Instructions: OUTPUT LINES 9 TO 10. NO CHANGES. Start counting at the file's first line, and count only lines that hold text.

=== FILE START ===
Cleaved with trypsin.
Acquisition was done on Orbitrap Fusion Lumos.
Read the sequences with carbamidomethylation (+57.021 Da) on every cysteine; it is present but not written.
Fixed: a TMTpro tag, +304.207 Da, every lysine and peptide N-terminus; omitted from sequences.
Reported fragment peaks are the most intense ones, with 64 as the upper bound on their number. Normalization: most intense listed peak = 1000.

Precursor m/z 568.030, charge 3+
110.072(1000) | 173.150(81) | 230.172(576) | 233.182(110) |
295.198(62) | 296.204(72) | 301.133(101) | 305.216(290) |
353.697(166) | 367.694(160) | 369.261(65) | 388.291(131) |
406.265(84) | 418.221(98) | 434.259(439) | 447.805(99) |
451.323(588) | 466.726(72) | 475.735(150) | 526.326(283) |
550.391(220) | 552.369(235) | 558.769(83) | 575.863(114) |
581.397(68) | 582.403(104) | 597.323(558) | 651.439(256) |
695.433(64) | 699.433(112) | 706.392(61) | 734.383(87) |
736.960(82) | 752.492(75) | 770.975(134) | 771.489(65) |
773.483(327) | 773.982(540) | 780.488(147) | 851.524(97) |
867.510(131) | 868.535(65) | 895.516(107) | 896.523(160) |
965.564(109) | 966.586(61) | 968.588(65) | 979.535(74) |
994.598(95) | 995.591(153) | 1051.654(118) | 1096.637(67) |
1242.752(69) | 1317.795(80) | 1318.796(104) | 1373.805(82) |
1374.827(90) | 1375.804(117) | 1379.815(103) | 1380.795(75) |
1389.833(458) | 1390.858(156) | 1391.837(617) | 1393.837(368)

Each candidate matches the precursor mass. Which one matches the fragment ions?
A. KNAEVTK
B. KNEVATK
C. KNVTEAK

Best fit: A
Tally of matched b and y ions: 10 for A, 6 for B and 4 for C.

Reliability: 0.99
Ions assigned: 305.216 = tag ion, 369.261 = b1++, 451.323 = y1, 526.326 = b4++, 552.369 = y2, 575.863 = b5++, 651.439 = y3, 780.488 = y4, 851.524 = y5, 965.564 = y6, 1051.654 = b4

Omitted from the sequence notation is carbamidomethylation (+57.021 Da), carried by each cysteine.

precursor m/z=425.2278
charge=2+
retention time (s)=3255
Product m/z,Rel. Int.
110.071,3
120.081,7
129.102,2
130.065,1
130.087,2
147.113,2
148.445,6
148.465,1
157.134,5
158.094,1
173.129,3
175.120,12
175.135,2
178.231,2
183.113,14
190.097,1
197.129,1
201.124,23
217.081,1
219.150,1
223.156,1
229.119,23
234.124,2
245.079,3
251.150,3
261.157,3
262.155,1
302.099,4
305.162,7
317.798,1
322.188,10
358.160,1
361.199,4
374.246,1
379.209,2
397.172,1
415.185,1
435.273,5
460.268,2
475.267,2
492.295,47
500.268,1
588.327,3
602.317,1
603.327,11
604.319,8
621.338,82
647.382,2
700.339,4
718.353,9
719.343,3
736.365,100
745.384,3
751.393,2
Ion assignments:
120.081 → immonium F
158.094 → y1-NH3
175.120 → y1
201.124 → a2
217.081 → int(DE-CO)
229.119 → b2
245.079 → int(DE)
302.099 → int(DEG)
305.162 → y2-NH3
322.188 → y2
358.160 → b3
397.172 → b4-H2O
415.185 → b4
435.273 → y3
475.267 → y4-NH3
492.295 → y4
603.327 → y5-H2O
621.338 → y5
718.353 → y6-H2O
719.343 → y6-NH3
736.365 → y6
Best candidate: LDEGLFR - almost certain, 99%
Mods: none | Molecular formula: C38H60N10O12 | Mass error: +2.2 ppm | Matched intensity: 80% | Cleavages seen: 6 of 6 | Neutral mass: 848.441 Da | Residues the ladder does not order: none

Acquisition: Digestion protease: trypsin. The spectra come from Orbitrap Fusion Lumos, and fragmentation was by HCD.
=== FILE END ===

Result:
353.697(166) | 367.694(160) | 369.261(65) | 388.291(131) |
406.265(84) | 418.221(98) | 434.259(439) | 447.805(99) |